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UC Food Safety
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UC Food Safety

UC Food Blog

*Advergames* market junk foods to children

On the McDonalds Happy Meals website, children can make themselves the star of a music video. Kids are challenged to send pastries soaring over as many toasters as possible on the Pop-Tarts website's "Daredevil Toaster Jump." Cheetos lets kids upload a picture or video of a Cheeto to have its website’s “state-of-the-art analyzer thingy” determine what it resembles.

These and other “advergames” can have a tremendous impact on children’s preferences and purchasing requests for unhealthy foods, according to Jennifer Culp, a UC Food Stamp Nutrition Education Program training coordinator.

Culp and Diana Cassady, associate professor of public health sciences at UC Davis, analyzed the restaurant, beverage and food websites advertised on the Cartoon Network and Nickelodeon weekday afternoons and Saturday mornings between August 2006 and March 2007. In all, the duo reviewed 19 websites, 290 Web pages and 247 advergames.

Close to one-third of the TV advertising that included websites was for food. Eighty-four percent of the food websites advertised included advergames, a blend of interactive animation, video content and advertising which promote corporate branding and products. On average, one nutrition or physical activity message appeared for every 45 brand identifiers.

"I was astounded by how often logos or actual food products were integrated into the games," Culp said.

Some games used candy or cereal as game pieces, while others would require special codes – available only by buying a specific product – to advance to higher game levels, she said.

The study concluded that government regulations are needed for food companies targeting youths and health professionals and parents should monitor food industry marketing practices.

The study, funded by the Cancer Research Program, was published in the May issue of the Journal of Nutrition Education and Behavior.

The UC website EatFit! aimed primarily at teenagers, offers fun activities and information about eating right. Website visitors can find healthy recipes and games, conduct an eating analysis and get exercise tips. It's all free.


Posted on Wednesday, June 23, 2010 at 5:46 AM

Food blogs everywhere!

Food blog here, food blog there, food blog everywhere — including this one!  The popularity and variety of food blogs has exploded, and proves many of us are little foodies at heart. In doing research for this post, I have to admit, I couldn’t believe what’s out there, especially about cooking. From vegan to Indian to coffee to crock pots to cooking with kids to Asian grandmothers to organic, it’s all there waiting for you.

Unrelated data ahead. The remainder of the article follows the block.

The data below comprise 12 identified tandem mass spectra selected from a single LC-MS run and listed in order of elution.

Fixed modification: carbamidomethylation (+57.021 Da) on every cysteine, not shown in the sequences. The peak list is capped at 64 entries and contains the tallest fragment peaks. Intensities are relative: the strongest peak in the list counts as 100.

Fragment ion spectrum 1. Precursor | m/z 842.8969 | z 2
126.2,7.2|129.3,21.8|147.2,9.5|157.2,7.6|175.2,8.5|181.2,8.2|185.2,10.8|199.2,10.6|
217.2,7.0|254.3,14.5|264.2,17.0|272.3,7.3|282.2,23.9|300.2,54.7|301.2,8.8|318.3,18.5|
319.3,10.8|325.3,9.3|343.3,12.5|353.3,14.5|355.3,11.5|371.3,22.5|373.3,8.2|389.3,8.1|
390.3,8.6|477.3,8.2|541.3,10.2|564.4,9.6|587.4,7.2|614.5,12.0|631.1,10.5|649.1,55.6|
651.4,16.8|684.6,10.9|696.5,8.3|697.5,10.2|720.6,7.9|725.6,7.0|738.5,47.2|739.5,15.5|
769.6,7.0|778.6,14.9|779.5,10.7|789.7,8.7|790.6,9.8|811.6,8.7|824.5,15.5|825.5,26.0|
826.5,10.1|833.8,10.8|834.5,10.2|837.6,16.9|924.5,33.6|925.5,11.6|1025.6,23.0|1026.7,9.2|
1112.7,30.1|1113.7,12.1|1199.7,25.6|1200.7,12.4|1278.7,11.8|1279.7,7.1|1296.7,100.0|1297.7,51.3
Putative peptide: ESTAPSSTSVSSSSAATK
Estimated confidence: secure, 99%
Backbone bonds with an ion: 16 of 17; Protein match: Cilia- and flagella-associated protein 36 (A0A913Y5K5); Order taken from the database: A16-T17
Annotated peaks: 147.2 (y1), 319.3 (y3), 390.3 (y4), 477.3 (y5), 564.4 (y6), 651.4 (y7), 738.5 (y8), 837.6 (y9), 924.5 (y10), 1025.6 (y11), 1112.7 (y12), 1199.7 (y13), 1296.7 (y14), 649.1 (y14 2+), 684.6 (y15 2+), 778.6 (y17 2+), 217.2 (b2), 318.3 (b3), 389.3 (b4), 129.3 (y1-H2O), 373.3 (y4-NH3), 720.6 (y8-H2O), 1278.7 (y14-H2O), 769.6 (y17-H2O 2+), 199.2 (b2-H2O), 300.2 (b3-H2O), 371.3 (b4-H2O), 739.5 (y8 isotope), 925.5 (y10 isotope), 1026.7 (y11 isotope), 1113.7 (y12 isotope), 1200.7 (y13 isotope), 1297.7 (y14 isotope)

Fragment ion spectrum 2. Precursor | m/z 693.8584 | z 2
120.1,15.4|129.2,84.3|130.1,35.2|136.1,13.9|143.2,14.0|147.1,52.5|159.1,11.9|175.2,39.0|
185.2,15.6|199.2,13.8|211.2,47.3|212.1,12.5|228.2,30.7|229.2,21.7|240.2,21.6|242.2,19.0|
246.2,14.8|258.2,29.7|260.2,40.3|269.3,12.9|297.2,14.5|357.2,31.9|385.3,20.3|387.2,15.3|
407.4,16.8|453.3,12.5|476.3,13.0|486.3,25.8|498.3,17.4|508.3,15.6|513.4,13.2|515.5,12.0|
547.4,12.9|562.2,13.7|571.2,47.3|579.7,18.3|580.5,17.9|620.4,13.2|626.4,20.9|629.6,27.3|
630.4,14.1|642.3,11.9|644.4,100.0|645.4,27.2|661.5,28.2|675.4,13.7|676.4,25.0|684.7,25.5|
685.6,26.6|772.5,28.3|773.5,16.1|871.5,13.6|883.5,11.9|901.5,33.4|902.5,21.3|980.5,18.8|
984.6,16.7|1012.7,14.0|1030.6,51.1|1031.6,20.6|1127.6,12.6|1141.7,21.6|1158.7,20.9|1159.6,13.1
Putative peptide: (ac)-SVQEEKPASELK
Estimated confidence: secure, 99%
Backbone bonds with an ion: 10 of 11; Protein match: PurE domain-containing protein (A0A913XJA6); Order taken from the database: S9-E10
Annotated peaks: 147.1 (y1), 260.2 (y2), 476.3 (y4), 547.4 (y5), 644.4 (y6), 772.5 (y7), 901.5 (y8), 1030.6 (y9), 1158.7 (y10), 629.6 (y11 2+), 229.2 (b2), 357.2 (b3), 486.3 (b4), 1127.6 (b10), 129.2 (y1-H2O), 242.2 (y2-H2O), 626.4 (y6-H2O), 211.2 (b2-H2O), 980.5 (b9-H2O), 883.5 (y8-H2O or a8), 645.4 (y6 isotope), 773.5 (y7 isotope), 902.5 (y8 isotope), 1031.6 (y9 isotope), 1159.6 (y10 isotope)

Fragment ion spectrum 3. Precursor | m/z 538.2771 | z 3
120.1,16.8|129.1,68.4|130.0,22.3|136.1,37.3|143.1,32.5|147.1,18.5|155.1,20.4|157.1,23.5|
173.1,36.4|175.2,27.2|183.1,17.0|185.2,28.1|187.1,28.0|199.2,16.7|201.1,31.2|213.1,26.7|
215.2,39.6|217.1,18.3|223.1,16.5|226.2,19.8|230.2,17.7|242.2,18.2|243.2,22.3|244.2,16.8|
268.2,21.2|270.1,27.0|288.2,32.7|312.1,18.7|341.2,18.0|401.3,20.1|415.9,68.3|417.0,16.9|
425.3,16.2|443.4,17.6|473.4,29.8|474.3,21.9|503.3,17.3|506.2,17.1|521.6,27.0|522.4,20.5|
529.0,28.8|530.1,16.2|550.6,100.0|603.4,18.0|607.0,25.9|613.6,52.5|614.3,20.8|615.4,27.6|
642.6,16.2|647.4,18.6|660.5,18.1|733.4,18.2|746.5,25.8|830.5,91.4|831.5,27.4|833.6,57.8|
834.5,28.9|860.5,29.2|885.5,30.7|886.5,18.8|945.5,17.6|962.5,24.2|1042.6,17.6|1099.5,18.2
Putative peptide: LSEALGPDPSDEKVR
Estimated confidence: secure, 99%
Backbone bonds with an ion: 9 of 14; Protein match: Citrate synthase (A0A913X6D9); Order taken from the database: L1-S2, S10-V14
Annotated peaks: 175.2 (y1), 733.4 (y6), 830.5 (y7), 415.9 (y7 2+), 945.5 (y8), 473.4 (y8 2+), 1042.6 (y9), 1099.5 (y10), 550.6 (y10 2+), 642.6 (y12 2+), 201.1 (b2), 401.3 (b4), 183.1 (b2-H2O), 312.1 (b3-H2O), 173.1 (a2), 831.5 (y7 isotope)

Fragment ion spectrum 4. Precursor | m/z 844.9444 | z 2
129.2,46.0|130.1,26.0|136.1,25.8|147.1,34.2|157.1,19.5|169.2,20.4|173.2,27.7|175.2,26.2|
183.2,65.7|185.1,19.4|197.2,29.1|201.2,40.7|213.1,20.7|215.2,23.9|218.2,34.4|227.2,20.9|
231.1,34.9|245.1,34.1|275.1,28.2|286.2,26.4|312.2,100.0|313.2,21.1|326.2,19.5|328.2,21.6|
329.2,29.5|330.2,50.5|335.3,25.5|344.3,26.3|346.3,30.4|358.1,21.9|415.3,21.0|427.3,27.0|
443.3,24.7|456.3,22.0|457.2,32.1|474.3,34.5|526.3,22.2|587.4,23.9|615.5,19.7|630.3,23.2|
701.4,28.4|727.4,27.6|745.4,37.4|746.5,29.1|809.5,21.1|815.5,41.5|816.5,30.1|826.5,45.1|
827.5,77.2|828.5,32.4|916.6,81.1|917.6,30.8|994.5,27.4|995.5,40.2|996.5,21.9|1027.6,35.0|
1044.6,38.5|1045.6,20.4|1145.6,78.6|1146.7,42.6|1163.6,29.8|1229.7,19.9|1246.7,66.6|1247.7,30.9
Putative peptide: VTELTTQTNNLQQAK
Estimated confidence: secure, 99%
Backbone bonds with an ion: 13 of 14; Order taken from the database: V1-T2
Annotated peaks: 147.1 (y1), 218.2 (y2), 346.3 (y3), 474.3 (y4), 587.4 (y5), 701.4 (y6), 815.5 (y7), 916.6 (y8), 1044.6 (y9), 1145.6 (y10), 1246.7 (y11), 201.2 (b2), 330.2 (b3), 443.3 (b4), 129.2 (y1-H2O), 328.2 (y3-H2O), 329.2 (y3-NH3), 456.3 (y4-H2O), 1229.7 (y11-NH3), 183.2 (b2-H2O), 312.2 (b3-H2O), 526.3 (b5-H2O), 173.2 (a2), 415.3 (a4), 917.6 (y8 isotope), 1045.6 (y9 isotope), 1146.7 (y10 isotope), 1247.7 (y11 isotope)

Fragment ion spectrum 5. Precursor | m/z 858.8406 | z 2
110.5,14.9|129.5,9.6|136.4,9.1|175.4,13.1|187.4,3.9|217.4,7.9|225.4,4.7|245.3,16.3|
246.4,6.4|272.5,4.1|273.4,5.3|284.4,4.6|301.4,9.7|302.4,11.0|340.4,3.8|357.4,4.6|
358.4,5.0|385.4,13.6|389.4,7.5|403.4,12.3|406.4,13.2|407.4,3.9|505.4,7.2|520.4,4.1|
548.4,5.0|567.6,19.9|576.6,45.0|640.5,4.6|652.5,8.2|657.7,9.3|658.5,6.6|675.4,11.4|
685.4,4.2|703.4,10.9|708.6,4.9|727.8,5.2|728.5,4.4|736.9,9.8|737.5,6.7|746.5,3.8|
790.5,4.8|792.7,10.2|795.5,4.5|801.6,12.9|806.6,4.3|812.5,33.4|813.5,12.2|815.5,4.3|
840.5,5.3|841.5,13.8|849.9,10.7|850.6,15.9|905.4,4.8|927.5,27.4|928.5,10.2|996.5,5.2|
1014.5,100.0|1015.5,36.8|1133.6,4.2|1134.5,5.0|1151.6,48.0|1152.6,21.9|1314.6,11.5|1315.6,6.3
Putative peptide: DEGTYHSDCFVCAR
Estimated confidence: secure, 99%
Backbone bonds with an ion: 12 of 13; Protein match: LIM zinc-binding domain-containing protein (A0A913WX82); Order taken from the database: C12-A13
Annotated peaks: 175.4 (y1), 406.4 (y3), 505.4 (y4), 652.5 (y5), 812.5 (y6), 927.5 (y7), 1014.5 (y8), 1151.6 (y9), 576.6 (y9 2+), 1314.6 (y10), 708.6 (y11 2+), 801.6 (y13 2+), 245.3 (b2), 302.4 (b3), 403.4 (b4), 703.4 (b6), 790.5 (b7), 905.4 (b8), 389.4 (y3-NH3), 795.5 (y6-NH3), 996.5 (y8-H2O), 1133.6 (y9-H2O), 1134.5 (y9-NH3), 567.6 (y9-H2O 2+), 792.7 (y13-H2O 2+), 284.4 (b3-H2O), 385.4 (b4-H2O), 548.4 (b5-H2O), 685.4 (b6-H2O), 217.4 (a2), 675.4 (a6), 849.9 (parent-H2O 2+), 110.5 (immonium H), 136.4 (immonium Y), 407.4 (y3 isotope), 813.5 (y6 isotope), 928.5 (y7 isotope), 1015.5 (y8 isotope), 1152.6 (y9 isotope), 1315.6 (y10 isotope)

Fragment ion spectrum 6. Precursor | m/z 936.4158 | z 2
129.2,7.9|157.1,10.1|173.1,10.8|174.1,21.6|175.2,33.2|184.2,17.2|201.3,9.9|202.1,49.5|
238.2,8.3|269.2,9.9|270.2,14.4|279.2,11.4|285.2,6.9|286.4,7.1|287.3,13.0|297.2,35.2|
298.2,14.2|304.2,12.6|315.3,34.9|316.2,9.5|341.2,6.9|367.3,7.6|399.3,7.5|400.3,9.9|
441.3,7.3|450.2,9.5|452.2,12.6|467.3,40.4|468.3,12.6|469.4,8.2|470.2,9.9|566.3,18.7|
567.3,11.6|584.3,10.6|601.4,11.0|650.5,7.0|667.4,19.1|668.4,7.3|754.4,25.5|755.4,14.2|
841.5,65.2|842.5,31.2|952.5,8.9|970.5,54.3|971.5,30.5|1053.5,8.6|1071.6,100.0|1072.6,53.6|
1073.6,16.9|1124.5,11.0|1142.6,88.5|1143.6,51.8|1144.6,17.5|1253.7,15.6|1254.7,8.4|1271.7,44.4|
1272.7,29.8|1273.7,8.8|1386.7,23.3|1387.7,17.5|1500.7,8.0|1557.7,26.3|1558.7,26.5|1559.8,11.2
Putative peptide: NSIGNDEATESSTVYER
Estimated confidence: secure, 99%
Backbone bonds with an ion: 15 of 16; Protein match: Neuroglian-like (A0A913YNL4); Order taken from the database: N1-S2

The popularity and importance of food content is well documented. Last summer, the Huffington Post reported on the results of the July cable news ratings. The Food Network beat out all of the cable news networks - FOX, MSNBC and CNN - in every demographic measurement. This in spite of the fact that July was a big news month because of the death of Michael Jackson.

In most cases, blogs are about much more than food. Sometimes you get to know the writer’s family or garden or politics. When you find a good one, the photos are stunning. Whether or not we make the food that’s being blogged about, we can still have a little “flog” experience right in our own kitchen.

Here’s a link to the best cooking food blogs according to delish.com — guilty, but calorie-free, pleasures!

Posted on Monday, June 21, 2010 at 5:08 AM

Reasons for the seasons



California residents not only enjoy an enviable climate and diverse regions, but also a wide selection of fresh produce year around.

As consumers, we want to stretch our food budget and provide a nutritious diet to our families; but we are not always sure about how to select the best fruits and vegetables, how to store them when we get home, new ways to serve them, and the nutrition benefits they offer.

Placer-Nevada Cooperative Extension has come to the rescue! As part of the Nutrition Best program, UCCE nutrition educators have prepared "Reasons for the Seasons - Produce tips for Placer County consumers," a series of seasonal produce handouts that provide practical information for families and children on purchasing, storing, preparing and serving locally grown seasonal produce.